PEOPLE v. CHERRY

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Court of Appeal, Fourth District, Division 3, California.

 The PEOPLE, Plaintiff and Appellant, v. Joe J. CHERRY et al., Defendants and Respondents.

No. G006178.

Decided: April 21, 1989

 Cecil Hicks, Dist. Atty., Michael R. Capizzi, Chief Asst. Dist. Atty., Maurice L. Evans, Asst. Dist. Atty., Thomas M. Goethals, E. Thomas Dunn, Jr. and Eric W. Snethen, Deputy Dist. Attys., for plaintiff and appellant. Tuttle & Taylor, Mark A. Borenstein, Charles C. Lee and Elizabeth D. McMorran, Los Angeles, for defendants and respondents.

 OPINION

The People appeal from a judgment dismissing an accusation of willful misconduct in office filed by the grand jury against defendants Joe J. Cherry, Ruth Call Evans and Robert James Elliott, all members of the Board of Trustees of the Orange Unified School District.

 The accusation alleged misconduct occurring during defendants' prior terms of office, 1981–1985.   Each of the defendants was reelected or reappointed in lieu of an election in November 1985;  the accusation was filed in June 1987 during their present four-year terms of office.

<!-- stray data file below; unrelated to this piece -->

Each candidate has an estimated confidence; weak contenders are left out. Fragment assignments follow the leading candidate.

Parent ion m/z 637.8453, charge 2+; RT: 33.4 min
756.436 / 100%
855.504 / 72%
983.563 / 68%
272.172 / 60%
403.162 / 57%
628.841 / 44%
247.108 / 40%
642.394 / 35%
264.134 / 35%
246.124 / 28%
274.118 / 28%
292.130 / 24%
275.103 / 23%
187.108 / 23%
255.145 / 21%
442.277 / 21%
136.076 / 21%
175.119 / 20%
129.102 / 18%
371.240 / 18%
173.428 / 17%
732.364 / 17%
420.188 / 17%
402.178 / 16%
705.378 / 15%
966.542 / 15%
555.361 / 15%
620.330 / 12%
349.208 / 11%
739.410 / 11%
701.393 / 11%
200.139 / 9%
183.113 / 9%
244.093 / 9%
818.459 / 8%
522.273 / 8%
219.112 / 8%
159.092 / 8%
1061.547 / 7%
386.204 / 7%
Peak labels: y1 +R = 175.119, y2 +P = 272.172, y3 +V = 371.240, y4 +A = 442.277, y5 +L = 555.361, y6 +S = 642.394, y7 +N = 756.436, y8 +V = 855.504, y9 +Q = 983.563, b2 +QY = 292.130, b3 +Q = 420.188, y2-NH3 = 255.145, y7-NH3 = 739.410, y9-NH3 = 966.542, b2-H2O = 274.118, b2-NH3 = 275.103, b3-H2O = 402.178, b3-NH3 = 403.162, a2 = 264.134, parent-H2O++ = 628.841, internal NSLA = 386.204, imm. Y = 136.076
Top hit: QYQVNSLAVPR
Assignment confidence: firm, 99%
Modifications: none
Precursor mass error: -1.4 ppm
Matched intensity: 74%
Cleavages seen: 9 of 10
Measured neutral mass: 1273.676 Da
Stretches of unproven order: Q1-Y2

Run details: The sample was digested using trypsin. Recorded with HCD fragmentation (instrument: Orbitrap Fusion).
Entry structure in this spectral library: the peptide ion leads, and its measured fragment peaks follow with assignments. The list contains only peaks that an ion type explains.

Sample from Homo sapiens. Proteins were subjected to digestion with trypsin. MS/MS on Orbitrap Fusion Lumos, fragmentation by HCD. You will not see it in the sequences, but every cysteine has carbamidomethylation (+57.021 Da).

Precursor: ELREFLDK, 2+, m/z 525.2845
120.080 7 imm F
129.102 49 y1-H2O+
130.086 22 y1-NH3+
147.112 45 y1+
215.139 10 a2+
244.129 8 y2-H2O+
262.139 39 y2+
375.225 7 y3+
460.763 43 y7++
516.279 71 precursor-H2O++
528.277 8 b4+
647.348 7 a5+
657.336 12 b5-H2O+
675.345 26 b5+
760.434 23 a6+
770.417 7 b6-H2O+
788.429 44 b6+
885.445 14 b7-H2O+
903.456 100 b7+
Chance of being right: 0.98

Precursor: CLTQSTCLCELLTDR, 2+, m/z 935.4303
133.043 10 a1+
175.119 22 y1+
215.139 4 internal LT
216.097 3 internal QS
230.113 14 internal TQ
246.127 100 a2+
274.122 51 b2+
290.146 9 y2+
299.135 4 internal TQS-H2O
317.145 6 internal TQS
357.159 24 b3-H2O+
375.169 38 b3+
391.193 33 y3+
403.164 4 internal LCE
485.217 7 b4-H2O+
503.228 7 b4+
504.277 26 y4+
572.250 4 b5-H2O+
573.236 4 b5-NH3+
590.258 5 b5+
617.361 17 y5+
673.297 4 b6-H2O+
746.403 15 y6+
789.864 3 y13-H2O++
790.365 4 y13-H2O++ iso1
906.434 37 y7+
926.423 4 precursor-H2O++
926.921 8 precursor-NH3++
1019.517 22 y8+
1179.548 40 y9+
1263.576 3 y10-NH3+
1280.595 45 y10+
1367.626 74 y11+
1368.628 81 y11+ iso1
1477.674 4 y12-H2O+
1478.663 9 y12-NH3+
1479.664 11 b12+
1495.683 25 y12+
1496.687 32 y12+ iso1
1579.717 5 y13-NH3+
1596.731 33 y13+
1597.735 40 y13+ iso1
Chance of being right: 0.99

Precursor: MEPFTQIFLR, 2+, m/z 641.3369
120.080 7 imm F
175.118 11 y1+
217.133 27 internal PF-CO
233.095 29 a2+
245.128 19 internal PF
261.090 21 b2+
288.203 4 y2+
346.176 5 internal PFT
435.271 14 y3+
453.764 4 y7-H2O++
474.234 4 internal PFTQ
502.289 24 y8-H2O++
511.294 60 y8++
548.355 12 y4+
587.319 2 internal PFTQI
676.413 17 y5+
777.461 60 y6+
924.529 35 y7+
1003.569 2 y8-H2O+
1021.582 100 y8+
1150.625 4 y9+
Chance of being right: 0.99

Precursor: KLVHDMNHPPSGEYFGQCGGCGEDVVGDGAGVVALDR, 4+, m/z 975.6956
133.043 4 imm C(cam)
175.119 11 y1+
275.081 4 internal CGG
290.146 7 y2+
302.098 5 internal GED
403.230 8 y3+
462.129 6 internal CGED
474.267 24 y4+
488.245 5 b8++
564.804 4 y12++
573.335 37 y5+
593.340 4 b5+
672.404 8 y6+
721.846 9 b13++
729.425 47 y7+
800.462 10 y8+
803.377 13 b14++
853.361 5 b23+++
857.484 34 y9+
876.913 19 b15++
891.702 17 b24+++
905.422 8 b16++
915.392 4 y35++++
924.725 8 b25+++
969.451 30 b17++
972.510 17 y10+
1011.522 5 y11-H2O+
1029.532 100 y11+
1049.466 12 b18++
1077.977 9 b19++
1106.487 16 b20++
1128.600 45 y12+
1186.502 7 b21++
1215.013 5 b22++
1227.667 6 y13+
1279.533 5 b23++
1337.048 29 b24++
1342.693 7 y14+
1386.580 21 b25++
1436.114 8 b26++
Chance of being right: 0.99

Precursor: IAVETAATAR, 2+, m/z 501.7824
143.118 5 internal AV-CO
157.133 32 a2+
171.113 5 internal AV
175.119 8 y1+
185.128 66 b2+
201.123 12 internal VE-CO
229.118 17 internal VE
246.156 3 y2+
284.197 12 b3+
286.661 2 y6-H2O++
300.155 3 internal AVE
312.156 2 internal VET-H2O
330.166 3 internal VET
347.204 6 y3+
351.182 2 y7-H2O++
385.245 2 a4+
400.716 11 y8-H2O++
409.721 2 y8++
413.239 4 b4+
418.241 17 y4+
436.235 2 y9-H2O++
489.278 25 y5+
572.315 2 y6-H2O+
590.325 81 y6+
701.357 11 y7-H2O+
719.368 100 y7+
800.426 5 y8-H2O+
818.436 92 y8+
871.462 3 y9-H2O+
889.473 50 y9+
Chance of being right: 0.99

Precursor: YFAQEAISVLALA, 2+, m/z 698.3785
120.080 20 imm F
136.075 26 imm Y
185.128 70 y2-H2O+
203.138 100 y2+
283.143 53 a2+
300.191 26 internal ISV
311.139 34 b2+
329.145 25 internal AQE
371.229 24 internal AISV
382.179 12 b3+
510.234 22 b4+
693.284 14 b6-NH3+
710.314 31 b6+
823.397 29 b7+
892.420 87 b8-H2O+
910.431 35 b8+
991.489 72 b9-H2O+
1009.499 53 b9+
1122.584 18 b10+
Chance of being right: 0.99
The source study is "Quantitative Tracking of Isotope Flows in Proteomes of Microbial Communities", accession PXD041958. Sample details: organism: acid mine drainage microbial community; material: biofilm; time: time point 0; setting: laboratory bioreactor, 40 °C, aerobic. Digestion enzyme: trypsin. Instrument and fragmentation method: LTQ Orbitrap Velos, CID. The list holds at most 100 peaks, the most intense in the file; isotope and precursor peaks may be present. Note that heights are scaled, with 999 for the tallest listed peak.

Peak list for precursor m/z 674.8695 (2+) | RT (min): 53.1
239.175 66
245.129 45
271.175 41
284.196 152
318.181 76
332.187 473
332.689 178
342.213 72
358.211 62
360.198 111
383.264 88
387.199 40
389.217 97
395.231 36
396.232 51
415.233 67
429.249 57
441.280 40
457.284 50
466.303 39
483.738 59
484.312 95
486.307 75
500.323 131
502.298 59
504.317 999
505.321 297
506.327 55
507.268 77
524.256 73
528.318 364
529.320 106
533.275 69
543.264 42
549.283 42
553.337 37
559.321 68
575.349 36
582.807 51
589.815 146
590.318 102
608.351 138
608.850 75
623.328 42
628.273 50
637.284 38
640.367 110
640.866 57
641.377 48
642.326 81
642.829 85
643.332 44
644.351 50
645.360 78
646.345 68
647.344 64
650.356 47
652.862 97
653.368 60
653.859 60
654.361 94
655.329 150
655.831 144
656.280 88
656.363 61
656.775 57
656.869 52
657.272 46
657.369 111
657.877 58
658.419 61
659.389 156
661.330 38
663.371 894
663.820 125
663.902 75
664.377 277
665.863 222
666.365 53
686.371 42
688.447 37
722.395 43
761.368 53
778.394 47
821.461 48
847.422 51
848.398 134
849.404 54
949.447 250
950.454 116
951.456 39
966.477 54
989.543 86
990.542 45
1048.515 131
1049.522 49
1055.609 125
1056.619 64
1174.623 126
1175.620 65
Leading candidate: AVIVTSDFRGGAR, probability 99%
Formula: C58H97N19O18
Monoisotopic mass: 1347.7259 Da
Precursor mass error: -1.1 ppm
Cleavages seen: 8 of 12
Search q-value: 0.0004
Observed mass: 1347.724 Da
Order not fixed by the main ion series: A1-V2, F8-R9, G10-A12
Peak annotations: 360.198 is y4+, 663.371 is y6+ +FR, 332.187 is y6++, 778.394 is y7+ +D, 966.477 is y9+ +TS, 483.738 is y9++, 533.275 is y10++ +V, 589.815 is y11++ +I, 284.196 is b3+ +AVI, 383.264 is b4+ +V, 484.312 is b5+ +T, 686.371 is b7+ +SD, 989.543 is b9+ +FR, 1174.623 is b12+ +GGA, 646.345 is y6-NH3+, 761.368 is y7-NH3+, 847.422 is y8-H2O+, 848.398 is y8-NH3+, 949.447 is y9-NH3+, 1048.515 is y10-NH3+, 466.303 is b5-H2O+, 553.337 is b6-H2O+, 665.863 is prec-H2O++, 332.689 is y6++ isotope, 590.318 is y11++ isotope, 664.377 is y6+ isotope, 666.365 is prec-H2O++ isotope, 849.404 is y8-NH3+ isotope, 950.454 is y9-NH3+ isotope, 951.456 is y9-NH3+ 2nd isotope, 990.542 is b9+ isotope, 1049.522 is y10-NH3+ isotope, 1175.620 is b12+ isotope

Defendants' motion to dismiss was based on Thurston v. Clark (1895) 107 Cal. 285, 287–288, 40 P. 435, and its progeny, including People ex rel. Bagshaw v. Thompson (1942) 55 Cal.App.2d 147, 153–154, 130 P.2d 237 and People v. Hale (1965) 232 Cal.App.2d 112, 118, 42 Cal.Rptr. 533.   Under this line of cases it was settled that the statutes (former Pen.Code, § 758, et seq., and Govt.Code, § 3060) requiring a public officer's removal for misconduct in office should be interpreted to allow removal only during the term of office in which the misconduct occurred.   Thus, in People v. Hale the court stated, “A preliminary question, which should be finally disposed of, is whether or not the scope of the accusation must be rigidly restricted to the present term of office [of the defendant]․  The answer is clear;  under the law, the alleged offense deals only with the present term of office to which [defendant was elected] ․;  it cannot be justified by any wrongful or improper act or omission of which he may have been guilty prior to the commencement of his current term.   In People v. Thompson [1942], 55 Cal.App.2d 147, at pages 153–154 [130 P.2d 237] ․ it is said:  ‘One term of an office is separate and distinct from other terms of the same office.   A proceeding for the removal of an officer cannot be maintained after the accused has ceased to hold his office, nor for a violation of his duty while serving in another office or in another term of the same office.’ ”  (See also People v. Superior Court (Hanson) (1980) 110 Cal.App.3d 396, 400–401, 168 Cal.Rptr. 21.)